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Aluminium in the human brain

Abstract An inevitable consequence of humans living in the Aluminium Age is the presence of aluminium in the brain. This non-essential, neurotoxic metal gains entry to the brain throughout all stages of human development, from the foetus through to old age. Human exposure to myriad forms of this ubiquitous and omnipresent metal makes its presence in the brain inevitable, while the structure and physiology of the brain makes it particularly susceptible to the accumulation of aluminium with age. In spite of aluminium’s complete lack of biological essentiality, it actually participates avidly in brain biochemistry and substitutes for essential metals in critical biochemical processes. The degree to which such substitutions are disruptive and are manifested as biological effects will depend upon the biological availability of aluminium in any particular physical or chemical compartment, and will under all circumstances be exerting an energy load on the brain. In short, the brain must expend energy in its ‘unconscious’ response to an exposure to biologically available aluminium. There are many examples where ‘biological effect’ has resulted in aluminium-induced neurotoxicity and most potently in conditions that have resulted in an aluminium-associated encephalopathy. However, since aluminium is non-essential and not required by the brain, its biological availability will only rarely achieve such levels of acuity, and it is more pertinent to consider and investigate the brain’s response to much lower though sustained levels of biologically reactive aluminium. This is the level of exposure that defines the putative role of aluminium in chronic neurodegenerative disease and, though thoroughly investigated in numerous animal models, the chronic toxicity of aluminium has yet to be addressed experimentally in humans. A feasible test of the ‘aluminium hypothesis’, whereby aluminium in the human brain is implicated in chronic neurodegenerative disease, would be to reduce the brain’s aluminium load to the lowest possible level by non-invasive means. The simplest way that this aim can be fulfilled in a significant and relevant population is by facilitating the urinary excretion of aluminium through the regular drinking of a silicic acid-rich mineral water over an extended time period. This will lower the body and brain burden of aluminium, and by doing so will test whether brain aluminium contributes significantly to chronic neurodegenerative diseases such as Alzheimer’s and Parkinson’s. Graphical Abstract The co-localisation of aluminium (purple) and amyloid (red) in human brain tissue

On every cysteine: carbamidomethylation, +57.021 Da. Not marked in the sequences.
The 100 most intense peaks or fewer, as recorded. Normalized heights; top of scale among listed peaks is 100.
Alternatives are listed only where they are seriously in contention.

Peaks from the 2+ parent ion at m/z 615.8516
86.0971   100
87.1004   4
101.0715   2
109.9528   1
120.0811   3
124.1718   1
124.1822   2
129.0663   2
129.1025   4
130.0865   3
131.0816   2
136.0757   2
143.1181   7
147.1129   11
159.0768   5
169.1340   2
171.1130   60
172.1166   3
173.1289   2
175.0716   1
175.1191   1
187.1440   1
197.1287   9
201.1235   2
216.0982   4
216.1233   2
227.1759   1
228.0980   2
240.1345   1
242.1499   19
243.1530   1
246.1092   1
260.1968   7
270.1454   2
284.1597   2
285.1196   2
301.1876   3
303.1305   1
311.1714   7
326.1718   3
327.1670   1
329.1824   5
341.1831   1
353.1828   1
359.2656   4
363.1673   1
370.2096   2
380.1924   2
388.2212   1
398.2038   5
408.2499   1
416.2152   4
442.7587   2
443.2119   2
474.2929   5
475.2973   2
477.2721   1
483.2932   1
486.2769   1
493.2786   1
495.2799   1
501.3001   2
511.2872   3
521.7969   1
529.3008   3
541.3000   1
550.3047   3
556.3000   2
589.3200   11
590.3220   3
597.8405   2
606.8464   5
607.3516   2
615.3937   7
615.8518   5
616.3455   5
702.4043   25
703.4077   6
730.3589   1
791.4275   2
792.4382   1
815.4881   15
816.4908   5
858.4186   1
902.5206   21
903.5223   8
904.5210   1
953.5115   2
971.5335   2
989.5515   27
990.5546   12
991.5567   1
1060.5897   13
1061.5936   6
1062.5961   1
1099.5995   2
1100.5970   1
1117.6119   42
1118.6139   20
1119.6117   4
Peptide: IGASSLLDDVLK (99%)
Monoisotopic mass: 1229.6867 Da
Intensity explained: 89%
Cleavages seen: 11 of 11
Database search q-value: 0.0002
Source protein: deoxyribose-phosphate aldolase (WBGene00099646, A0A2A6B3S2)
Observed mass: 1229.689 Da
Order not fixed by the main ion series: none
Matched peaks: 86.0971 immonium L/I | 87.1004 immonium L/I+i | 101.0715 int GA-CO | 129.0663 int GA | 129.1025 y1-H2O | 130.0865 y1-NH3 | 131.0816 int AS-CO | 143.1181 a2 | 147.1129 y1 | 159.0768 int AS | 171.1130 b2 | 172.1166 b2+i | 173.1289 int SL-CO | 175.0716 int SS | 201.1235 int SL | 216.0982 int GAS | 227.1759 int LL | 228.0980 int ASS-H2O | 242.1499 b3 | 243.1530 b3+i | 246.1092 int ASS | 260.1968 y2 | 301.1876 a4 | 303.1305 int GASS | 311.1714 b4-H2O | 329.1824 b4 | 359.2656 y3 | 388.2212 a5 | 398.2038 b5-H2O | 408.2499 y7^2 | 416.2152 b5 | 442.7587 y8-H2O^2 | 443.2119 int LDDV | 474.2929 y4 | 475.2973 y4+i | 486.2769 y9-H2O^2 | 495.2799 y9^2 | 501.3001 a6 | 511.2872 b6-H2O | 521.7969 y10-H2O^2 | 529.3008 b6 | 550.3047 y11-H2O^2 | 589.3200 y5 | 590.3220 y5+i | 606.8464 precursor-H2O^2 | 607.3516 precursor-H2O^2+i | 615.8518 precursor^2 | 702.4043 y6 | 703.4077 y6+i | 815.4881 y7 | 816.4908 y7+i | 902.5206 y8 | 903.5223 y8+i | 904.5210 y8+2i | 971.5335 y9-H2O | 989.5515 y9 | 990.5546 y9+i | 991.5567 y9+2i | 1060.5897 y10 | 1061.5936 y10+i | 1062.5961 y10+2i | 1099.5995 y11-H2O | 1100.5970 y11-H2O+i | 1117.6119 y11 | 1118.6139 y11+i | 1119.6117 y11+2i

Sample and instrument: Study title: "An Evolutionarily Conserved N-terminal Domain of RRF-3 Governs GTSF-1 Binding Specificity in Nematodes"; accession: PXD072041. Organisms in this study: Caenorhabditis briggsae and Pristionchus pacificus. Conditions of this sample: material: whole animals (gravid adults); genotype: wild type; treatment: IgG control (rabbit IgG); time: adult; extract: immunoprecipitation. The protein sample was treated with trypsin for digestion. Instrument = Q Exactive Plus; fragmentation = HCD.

Autoren:   Christopher Exley, Emily R. House
Journal:   Monatshefte für Chemie / Chemical Monthly
Jahrgang:   2010
DOI:   10.1007/s00706-010-0417-y
Erscheinungsdatum:   30.11.2010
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